Ok, so V8 Mustang traditionalists look away now. The throaty V8 has been replaced with (in my case) two permanent magnet motors powered by an 88kWh battery, producing 258kW of power and 580Nm of torque. 0-100km/h comes in at 5.8 seconds which is a whole second slower than the new V8’s, but it’s half the time of the ‘66 and the same as the 2.3L and it consumes energy at a rate of 18.7kWh/1000km – with zero emissions!

Instrument Cluster

The Mach-E is as simple to drive as any modern Ford. The push button start is located beside the instrument cluster and the 1-speed gear selection is on a dial in the centre console (some may not like that). Visibility is better than a regular Mustang especially through the rear glass, but the wing mirrors seem slightly small for the size of the vehicle. Although you are riding that much higher than in a regular Mustang, looking out over the long channeled bonnet and seeing the wide hips in the wing mirrors does give you that muscle car feeling. 


I felt that the steering is well weighted and appears more responsive as you move up the driving modes, as does the throttle pedal. Road noise is limited but there is a certain amount of wind noise when doing 70mp/h on the motorway. The ride itself is firm but not teeth-rattling so, but does feel a little juddery in the rebound (it is a 2+tonne vehicle after all) and being AWD (and an EV) traction is great regardless of the UK’s wet roads, something Ford has spent a lot of attention on.

Mustang Mach-E Review

Although the Mach-E offers Active and Whisper, obviously my favourite driving mode was ‘Untamed’, it gives you plenty of off the mark speed and the pick up when on the move is good too, however, in 1-Pedal Drive, the Mach-E seems heavier and more restricted, like driving with a balaclava on, so for a more flowing, more spirited drive, I’d recommend switching that off.


Conversely, I’d strongly recommend having the 1-Pedal Drive ON when driving in and around town, simply put, it’s excellent. Aside from the fact that it assists in battery power regeneration, it really allows you to navigate the town with just the accelerator. Not only does it slow the Mustang quite aggressively when you lift off the pedal (less so in Active and Whisper) but it holds the vehicle in position when stopped, like ‘brake hold’ there’s no creeping forward. It does take a little getting used to, but I barely had to use the brake pedal.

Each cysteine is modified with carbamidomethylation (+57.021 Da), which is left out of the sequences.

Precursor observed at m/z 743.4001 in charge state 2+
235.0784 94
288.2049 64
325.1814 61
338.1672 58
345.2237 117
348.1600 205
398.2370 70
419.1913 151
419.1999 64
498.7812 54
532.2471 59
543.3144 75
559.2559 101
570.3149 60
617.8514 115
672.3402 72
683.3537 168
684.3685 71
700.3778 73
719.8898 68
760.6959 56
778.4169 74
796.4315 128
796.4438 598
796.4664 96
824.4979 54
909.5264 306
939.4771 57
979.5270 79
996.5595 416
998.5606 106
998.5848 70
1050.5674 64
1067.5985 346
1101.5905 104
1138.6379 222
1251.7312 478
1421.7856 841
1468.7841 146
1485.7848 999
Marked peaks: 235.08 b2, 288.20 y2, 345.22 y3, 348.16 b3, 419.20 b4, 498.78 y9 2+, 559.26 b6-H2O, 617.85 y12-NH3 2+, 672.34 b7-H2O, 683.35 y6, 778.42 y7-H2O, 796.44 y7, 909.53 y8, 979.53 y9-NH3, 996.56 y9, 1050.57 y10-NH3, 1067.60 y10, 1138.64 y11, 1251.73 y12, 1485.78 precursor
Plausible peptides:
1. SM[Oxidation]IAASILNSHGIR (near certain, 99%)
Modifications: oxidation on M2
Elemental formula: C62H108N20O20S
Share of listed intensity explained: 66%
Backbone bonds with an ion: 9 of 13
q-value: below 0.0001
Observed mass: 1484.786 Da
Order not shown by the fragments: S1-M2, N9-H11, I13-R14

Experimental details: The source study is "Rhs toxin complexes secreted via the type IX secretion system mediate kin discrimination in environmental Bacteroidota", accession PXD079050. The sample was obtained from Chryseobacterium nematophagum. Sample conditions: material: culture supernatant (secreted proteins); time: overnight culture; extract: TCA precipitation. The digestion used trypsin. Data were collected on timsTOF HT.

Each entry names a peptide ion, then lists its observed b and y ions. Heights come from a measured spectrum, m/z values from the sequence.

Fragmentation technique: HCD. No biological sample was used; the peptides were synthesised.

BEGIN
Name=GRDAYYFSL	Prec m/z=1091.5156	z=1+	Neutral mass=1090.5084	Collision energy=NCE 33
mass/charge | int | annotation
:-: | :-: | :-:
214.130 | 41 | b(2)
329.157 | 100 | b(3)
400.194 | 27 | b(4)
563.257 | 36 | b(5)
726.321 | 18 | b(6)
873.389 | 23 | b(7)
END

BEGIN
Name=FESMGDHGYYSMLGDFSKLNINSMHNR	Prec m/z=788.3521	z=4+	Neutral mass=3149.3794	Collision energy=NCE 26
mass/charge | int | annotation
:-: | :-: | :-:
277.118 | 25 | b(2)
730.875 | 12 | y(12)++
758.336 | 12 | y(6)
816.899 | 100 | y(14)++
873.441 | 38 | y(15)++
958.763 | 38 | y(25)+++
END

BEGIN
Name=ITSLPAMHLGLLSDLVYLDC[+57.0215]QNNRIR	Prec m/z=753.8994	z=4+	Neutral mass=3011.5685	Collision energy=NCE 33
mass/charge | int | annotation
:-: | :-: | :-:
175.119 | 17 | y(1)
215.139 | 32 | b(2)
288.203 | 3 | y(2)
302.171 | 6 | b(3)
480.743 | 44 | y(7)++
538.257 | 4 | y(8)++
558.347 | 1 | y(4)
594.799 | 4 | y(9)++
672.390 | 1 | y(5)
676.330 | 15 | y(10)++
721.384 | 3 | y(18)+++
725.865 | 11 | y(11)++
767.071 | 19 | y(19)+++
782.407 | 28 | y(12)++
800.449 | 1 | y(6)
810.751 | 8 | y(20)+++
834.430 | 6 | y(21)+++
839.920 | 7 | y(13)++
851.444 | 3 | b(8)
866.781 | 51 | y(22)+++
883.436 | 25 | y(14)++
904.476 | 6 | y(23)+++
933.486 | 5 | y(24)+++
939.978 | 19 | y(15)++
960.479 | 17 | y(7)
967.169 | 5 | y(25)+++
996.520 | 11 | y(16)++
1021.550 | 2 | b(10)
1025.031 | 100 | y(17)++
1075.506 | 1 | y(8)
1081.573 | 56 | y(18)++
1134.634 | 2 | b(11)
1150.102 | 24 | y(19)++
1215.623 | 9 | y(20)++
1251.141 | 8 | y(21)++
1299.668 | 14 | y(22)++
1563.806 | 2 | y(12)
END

Charger locations

I managed to use the Mach-E a lot during the week, including a two hour return trip to Andover and back, plus some running around greater Swindon in the same day which had the range meter dropping to 48% and gave me the excuse to recharge. The infotainment screen informed me that the nearest 50kW fast charger (Instavolt) was less than away so that’s where I topped up. 

Mustang Mach-E Review

Instavolt is a simple system, just tap your credit card, plug in and away you go and at 40 pence a kWh, the Mach-E took 38.8kWh’s of energy (+124 miles) at a total price of just over fifteen pounds ($30). The Mach-E brochure says a 10-80% charge can be done in around 45 mins (150KW), but my 48-88% charge took a couple of hours, so plenty of time for me to grab a haircut and lunch.


It’s fair to say that driving the Mach-E is somewhat removed from driving its low-slung sibling, the cabin is spacious and less confined, the view is far less restricted, the handling and response is different but remarkably it does still feel like a Mustang when you’re behind the wheel. There is still a sense of power (albeit electric), a strong sense of muscle and it retains its sense of fun on the road. 

Mustang Mach-E Review

Sure, the staunch V8 Mustang fans will find it incredulous that the new Mach-E bears the Mustang name, but with 539km range, mid 5 seconds 0-100km/h and modern technology oozing from its every pore, there’s a lot to like in Ford’s new electric pony and in many ways the likes of the Mach-E will ensure that the Mustang name continues for at least another 50 years – so no long faces here.